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April 22, 2011

William Donald Schaefer

Roy Meachum

In the first place, when Don Schaefer decided to abandon Baltimore City Hall to run for the State House in Annapolis, in 1986, my Frederick News-Post column opposed him.


In fact, for the first time in my life I contributed money to a political campaign. I trusted Attorney General Steve Sachs to the tune of 20 bucks. But more importantly, I did not trust the machine that produced Mayor Schaefer, who bumped aside the speaker of the House of Delegates. Ben Cardin in his aborted gubernatorial campaign stopped by Frederick. We met in Winchester Hall. I was appalled when the future U.S. senator was forced to the sidelines by Irvin Kovens.


After moving up from Bethesda, I must confess I was politically naïve. In my years in Washington I covered the exercise of power by the ALREADY-elected and their staffs. After picking up the News-Post column, I prattled in unsophisticated ignorance; I was still enthralled by the notion that politicians stood between the electorate and what the people wanted. Attorney General Sachs was my political beau ideal.


That was obviously before I discovered most voters cared less about what an official did unless it was to their advantage. And Don Schaefer helped me learn the lesson while he was still mayor. His cajoling and bullying continued at the state level, once he moved to Annapolis. Mr. Kovens, although convicted several years earlier, with Gov. Marvin Mandel, was the successor to 19th century bosses that rallied the common people against the wealthy and elite. Like Jack Pollack immediately before him, he bought loyalty by good deeds: jobs, food and accessibility.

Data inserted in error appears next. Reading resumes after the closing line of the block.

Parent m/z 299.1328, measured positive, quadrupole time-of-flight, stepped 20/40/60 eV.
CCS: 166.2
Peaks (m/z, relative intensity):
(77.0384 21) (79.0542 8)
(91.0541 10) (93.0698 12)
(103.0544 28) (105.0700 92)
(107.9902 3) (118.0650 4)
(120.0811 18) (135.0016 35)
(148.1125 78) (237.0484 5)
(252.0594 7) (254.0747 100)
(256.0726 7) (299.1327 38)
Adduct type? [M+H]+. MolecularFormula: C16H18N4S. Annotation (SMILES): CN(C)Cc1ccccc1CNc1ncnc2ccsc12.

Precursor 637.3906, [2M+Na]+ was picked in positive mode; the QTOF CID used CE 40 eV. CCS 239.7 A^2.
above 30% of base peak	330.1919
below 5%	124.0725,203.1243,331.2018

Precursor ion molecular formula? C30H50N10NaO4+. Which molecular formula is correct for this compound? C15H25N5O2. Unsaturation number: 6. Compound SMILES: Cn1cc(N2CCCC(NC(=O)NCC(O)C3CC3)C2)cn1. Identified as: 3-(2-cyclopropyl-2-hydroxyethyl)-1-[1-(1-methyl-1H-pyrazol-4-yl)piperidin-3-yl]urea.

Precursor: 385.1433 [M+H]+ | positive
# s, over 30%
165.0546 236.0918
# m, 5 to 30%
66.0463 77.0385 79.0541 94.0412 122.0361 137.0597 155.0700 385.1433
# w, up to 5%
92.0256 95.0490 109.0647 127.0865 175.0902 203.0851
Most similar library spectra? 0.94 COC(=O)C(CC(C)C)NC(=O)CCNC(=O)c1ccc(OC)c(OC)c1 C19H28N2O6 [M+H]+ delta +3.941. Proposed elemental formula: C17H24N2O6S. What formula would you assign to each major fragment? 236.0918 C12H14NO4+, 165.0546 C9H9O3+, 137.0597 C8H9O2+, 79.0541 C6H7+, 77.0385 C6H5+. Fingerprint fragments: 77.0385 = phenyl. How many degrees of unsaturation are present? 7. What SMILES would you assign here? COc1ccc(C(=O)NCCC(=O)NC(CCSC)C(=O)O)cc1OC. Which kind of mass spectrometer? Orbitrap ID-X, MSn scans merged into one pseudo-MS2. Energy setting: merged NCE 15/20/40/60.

After fighting the new governor, I switched to supporting him; he helped. Instead of sarcastically dismissing my observations, Don Schaefer wooed me, helping me to understand that he was a bully with sensitivity. As a part of his campaign, I was invited along to a State House reception where I was introduced to his official hostess, Hilda Mae Snoops. A few years younger, she died in 1999.


The former mayor and governor died Monday, leaving behind a bevy of praises from all over the country. His passing was commemorated by media outlets from coast-to-coast, in big and small communities. He was remembered as the man who deeply cared about his entire community and the single individual who created a thriving city from the decay and ashes I witnessed when I worked for WBAL-TV and radio. Native son Sidney King told me Baltimore was a nickel beer town. That was before Don Schaeffer’s political career took off.


Long before the 21st century tip-toed in, Natty Boh had been replaced in saloons and restaurants by brews that cost more than 20 times more, thanks to the late mayor. Along the way he breathed new life in his hometown, significantly by Harborplace. On his watch the Colts sneaked out to Indianapolis supposedly because of the decaying facility they played in, stabbing Baltimore’s pride in the heart. Never again, the local boy vowed, building magnificent stadiums for both baseball and football, which drew in the team named for Edgar Allen Poe’s Raven. The eternally famous poet rests in a cemetery on the city’s newly developed west side.


All in all, William Donald Schaefer did “good,” as I’ve tried to write in this column. When he passed this week, despite my initial reluctance, I was among his admirers and mourners.


Don, you earned the peace you’re now enjoying.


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